© Gary Inglese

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Northbrook, IL 60062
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Dental Defense - Illinois Department of Financial and Professional Regulations Defense - Dental-Legal Issues - Dental Risk Management - Dental Contracts and Business Issues - Dental Office Transitions

 What do you do when your receptionist announces that an investigator from the Illinois Department of Financial and Professional Regulation (IDFPR) is waiting to speak with you?  How do you handle the unexpected telephone call?

First and foremost, don’t panic.  Contact with the department is uncomfortable even for dentists who have done nothing wrong.


​The following gives you an idea of what you can expect when contacted by IDFPR.  It is not legal advice; for that you must consult with an attorney. Be truthful in your responses, but be careful in what you say until you know why IDFPR is at your door. 

IDFPR representatives conduct two types of meetings: investigative conferences and disciplinary conferences.  The former is scheduled by the investigator assigned to a specific case in order to collect factual information.  Answers heard during these one- to two- hour sessions are recorded and documented in a report to the IDFPR dental coordinator.  The coordinator decides if the case merits discipline and should be passed along to the Prosecution Unit.

An IDFPR prosecuting attorney schedules disciplinary conferences.  A member of the Board of Dentistry also attends the 30-minute meeting to discuss disciplinary action against your license.  I advise you to bring your attorney to this meeting, since your license to practice could be at risk.

When an investigator calls on you, there are several questions to consider.  First, make sure you get the investigator’s name and telephone number.   IDFPR investigators have business cards and carry identification.

Find out if you are the subject of the inquiry, or if the IDFPR wants information from you for some other reason.  Is the investigator merely looking for patient records or will you be interviewed?  Are they asking for information regarding a specific question?

Once you have determined some of the details, there are several questions for you to consider, and possible discuss with your attorney:

If the investigation concerns a patient, what is your status with the patient?  Is this a current patient or are you a previous or subsequent treator?  Have you had trouble with this patient because of treatment issues, insurance or collection problems?  Are you involved in al lawsuit with the patient?

Does the IDFPR inquiry focus on your license to practice, your controlled substance license or prescriptions you have written?  Can you document the continuing education courses you have taken for re-licensure, and are all your licenses current?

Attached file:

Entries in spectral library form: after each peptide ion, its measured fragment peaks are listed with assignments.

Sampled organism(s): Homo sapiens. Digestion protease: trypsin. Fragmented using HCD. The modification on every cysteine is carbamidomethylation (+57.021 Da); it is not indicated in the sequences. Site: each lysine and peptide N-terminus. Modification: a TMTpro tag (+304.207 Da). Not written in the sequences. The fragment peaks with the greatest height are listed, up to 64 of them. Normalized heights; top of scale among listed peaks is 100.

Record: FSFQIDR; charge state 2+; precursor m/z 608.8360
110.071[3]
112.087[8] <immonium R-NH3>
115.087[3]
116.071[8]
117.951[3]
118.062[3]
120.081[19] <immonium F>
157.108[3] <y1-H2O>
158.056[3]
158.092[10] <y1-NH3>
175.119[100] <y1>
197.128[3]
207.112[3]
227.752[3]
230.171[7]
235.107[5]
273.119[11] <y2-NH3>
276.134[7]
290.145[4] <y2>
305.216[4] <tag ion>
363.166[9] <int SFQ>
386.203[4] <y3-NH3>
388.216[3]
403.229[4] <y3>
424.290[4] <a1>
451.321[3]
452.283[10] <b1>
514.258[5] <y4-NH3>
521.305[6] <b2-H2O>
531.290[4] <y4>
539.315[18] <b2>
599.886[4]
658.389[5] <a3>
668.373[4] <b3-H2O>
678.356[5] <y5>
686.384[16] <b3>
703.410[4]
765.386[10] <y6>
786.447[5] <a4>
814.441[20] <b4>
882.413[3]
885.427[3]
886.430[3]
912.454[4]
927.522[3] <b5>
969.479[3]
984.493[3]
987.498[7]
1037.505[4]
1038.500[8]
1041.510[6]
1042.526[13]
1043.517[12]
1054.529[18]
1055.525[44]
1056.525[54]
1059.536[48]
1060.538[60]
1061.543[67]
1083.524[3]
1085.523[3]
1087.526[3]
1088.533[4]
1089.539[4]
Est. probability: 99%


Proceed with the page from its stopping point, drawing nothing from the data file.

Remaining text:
Have you had trouble with past employees?  Have you had a recent argument or hostile exchange with a dental colleague?  Are your auxiliaries practicing “advanced” expanded duties?

Do you advertise?  What is the state of your dental records?  Have you been previously disciplined by IDFPR?  Have you paid your student loan obligations and child support?  Do you owe money to the Illinois Department of Revenue? 

If the investigator wants to meet with you but has arrived at an inconvenient time (like in the middle of the day, when you have patients waiting), ask to reschedule. 

You may want to have your attorney present, especially if you are the subject of the investigation.  Remember that the interviewer has been trained to collect information and will have access to more information than you do.  However, you may represent yourself if you know that you are not the subject of the investigation or if you are comfortable with the material and certain you have done nothing wrong. 

If you call an attorney, be open and honest with him, and listen to his advice.  Be respectful of others during the conference.

The investigator will take written notes of what you say and will prepare a report, which you will not see.  Any discussion you have with the investigator, whether in person or by telephone, casual conversations or formal questioning, may be documented in that report.  Take your own notes so that you have a record of the discussion.

If you receive a release for patient records, make copies of records, including radiographs.  Never surrender original records.  Review all material given to IDFPR with your attorney.

If you or your attorney believe the outcome of the disciplinary conference is unsatisfactory, you may seek a formal hearing.  The departmental attorney at the conference will explain how to request one. 


 Vold D.D.S., J.D., Michael. (2005, September/October). Unexpected visitors.  CDS Review, 31. 

Unexpected visitors